Pre-course online cases for the world health organization’s basic emergency care course in Uganda: A mixed methods analysis

Introduction
The Ministry of Health – Uganda implemented the World Health Organization’s Basic Emergency Care course (BEC1) to improve formal emergency care training and address its high burden of acute illness and injury. The BEC is an open-access, in-person, short course that provides comprehensive basic emergency training in low-resource settings. A free, open-access series of pre-course online cases available as downloadable offline files were developed to improve knowledge acquisition and retention. We evaluated BEC participants’ knowledge and self-efficacy in emergency care provision with and without these cases and their perceptions of the cases.

Methods
Multiple Choice Questions (MCQs2) and Likert-scale surveys assessed 137 providers’ knowledge and self-efficacy in emergency care provision, respectively, and focus group discussions explored 74 providers’ perceptions of the BEC course with cases in Kampala in this prospective, controlled study. Data was collected pre-BEC, post-BEC and six-months post-BEC. We used liability analysis and Cronbach alpha coefficients to establish intercorrelation between categorised Likert-scale items. We used mixed model analysis of variance to interpret Likert-scale and MCQ data and thematic content analysis to explore focus group discussions.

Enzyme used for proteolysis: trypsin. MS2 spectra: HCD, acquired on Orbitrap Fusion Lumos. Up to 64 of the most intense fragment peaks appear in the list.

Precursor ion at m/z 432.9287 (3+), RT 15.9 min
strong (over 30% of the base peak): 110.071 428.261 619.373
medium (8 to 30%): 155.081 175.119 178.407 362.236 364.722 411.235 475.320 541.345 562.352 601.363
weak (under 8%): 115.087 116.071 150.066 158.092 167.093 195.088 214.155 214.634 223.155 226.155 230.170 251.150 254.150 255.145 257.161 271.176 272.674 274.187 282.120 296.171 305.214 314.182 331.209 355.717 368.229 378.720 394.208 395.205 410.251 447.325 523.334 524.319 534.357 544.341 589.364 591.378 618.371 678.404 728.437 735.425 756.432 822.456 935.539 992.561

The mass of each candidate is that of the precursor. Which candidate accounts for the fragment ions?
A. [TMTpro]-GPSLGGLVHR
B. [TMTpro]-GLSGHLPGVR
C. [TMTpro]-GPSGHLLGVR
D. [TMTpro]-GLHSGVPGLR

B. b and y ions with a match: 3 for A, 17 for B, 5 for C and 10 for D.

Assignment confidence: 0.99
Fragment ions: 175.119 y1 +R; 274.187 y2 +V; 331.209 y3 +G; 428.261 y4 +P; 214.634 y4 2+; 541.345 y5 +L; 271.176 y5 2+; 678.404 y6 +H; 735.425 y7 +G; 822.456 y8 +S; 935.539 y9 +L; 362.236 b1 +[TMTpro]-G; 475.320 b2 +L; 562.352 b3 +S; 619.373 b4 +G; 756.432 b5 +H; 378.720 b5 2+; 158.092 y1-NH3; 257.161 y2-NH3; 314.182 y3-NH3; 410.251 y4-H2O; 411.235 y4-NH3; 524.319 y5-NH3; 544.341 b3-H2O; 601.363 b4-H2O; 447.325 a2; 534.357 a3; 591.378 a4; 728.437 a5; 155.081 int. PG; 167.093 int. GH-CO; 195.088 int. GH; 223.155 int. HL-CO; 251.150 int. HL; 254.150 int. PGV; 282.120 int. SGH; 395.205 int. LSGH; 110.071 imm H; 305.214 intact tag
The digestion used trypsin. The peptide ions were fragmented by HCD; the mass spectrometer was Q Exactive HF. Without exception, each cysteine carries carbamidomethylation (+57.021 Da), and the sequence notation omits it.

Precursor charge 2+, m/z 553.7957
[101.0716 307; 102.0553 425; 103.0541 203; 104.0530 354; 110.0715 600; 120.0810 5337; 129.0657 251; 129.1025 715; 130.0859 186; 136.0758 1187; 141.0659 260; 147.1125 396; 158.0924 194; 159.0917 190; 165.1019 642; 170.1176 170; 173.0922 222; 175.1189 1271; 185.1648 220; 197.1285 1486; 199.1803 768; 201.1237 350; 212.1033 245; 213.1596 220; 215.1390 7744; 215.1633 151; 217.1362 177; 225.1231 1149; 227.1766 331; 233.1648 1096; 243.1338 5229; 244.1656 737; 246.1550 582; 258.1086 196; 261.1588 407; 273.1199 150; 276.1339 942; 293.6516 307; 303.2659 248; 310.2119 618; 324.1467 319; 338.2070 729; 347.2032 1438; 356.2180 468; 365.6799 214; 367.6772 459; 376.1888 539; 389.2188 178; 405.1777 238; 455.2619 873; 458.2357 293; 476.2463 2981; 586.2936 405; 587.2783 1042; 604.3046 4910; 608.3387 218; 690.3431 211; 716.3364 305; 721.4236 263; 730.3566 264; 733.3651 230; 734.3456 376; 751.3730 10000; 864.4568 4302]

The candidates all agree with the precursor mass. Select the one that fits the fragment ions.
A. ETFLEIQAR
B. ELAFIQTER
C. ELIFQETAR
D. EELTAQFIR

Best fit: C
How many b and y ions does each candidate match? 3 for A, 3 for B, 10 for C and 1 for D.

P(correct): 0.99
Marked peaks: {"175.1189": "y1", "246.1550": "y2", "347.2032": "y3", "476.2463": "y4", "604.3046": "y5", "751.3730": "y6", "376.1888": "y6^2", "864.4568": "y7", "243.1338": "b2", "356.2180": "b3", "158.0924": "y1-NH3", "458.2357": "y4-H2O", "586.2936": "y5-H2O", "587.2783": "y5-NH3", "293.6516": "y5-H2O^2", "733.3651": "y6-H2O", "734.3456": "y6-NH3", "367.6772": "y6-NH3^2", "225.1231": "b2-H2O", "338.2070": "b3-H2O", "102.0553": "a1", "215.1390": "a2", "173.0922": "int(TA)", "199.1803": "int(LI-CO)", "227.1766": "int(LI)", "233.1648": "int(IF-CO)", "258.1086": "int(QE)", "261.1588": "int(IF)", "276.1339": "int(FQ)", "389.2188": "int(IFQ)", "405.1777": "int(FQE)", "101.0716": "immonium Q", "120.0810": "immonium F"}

Results
Participants gained and maintained significant increases in MCQ averages (15%) and Likert-scale scores over time (p 0.05). Nurses experienced more significant initial gains and long-term decays in MCQ and self-efficacy than doctors (p = 0.009, p < 0.05). Providers found the cases most useful pre-BEC to preview course content but did not revisit them post-course. Technological difficulties and internet costs limited case usage. Conclusion Basic emergency care courses for low-resource settings can increase frontline providers’ long-term knowledge and self-efficacy in emergency care. Nurses experienced greater initial gains and long-term losses in knowledge than doctors. Online adjuncts may enhance health professional education in low-to-middle income countries.

Lessons learned during the COVID-19 pandemic using virtual basic laparoscopic training in Santa Cruz de la Sierra, Bolivia: effects on confidence, knowledge, and skill

Background
An international surgical team implemented a virtual basic laparoscopic surgery course for Bolivian general and pediatric surgeons and residents during the COVID-19 pandemic. This simulation course aimed to enhance training in a lower-resource environment despite the challenges of decreased operative volume and lack of in-person instruction.